We conducted a pilot feasibility and acceptability trial of the Family Strengthening Intervention for refugees (FSI-R) using a community-based participatory research (CBPR) approach. The FSI-R is a family home-visiting intervention, delivered by refugee community-based health workers, to promote youth mental health and improve family relationships. We hypothesized that those in the intervention would have better psychosocial outcomes and more positive family functioning post-intervention compared to care-as-usual (CAU) families. We hypothesized that FSI-R would be feasible to implement and accepted by the communities.
Methods: 40 Somali Bantu (n=102 children, 58.4% female; n=43 caregivers, 79.0% female) and 40 Bhutanese (n=53 children, 55.3% female; n=67 caregivers, 54.0% female) families with at least one child (7–17 years) were randomized to receive FSI-R or CAU. Refugee research assistants conducted psychosocial assessments at baseline and post-intervention. Multilevel modeling assessed effects of FSI-R on outcomes. Feasibility was measured from the retention rate and acceptability was measured from satisfaction surveys.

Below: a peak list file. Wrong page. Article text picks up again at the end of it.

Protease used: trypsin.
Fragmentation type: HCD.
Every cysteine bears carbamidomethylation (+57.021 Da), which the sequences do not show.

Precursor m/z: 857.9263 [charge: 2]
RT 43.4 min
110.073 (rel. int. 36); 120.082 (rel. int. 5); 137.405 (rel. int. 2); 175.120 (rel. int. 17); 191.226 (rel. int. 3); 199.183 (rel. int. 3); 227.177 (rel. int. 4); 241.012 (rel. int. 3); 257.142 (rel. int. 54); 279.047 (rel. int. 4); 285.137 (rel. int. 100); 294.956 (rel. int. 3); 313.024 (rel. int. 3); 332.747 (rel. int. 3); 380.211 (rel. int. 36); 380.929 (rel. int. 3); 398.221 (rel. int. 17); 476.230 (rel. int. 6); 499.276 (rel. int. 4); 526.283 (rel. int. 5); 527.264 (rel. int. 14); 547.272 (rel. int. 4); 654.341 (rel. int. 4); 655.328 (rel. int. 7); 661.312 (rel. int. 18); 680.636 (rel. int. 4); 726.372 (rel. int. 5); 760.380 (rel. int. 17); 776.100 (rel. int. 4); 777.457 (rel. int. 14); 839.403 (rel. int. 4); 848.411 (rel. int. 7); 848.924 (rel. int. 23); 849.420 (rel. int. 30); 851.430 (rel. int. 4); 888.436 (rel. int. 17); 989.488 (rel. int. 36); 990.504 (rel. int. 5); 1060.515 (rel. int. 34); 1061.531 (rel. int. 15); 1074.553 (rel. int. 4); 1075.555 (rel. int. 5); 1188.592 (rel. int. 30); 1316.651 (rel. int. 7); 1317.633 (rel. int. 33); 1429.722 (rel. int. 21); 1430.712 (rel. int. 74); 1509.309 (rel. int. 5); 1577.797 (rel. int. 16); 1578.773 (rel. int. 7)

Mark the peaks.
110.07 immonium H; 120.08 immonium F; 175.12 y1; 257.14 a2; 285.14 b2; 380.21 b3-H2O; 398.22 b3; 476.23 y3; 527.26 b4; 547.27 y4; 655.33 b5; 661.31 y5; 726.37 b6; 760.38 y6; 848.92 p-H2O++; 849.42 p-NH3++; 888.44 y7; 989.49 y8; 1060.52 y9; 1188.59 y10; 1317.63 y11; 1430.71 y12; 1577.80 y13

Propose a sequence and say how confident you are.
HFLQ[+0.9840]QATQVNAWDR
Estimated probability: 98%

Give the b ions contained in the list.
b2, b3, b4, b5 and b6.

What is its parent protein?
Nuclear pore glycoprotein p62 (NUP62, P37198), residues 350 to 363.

Results: The FSI-R was associated with improved individual- and family-level outcomes. Across both communities, children who received FSI-R reported reduced traumatic stress reactions and caregivers reported fewer symptoms of child depression compared to CAU families (β=-0.42; p=0.03; β=-0.34; p=0.001). Bhutanese children who received FSI-R reported reduced family arguing (β=-1.32; p=0.035) and showed fewer symptoms of depression and conduct problems by parent report (β= -9.20; p=0.038; β=-0.92; p=0.01) compared to CAU families. There were no significant differences by group on other measures of functional impairment, intergenerational congruence, or caregiver trauma symptoms. The retention rate of 82.5% indicates FSI-R was feasible and high reports of satisfaction with FSI-R (81.5%) indicates community acceptance.
Conclusion: Family-based prevention through a home-visiting intervention can be feasible and acceptable and has promise for promoting mental health and family functioning among resettled refugees.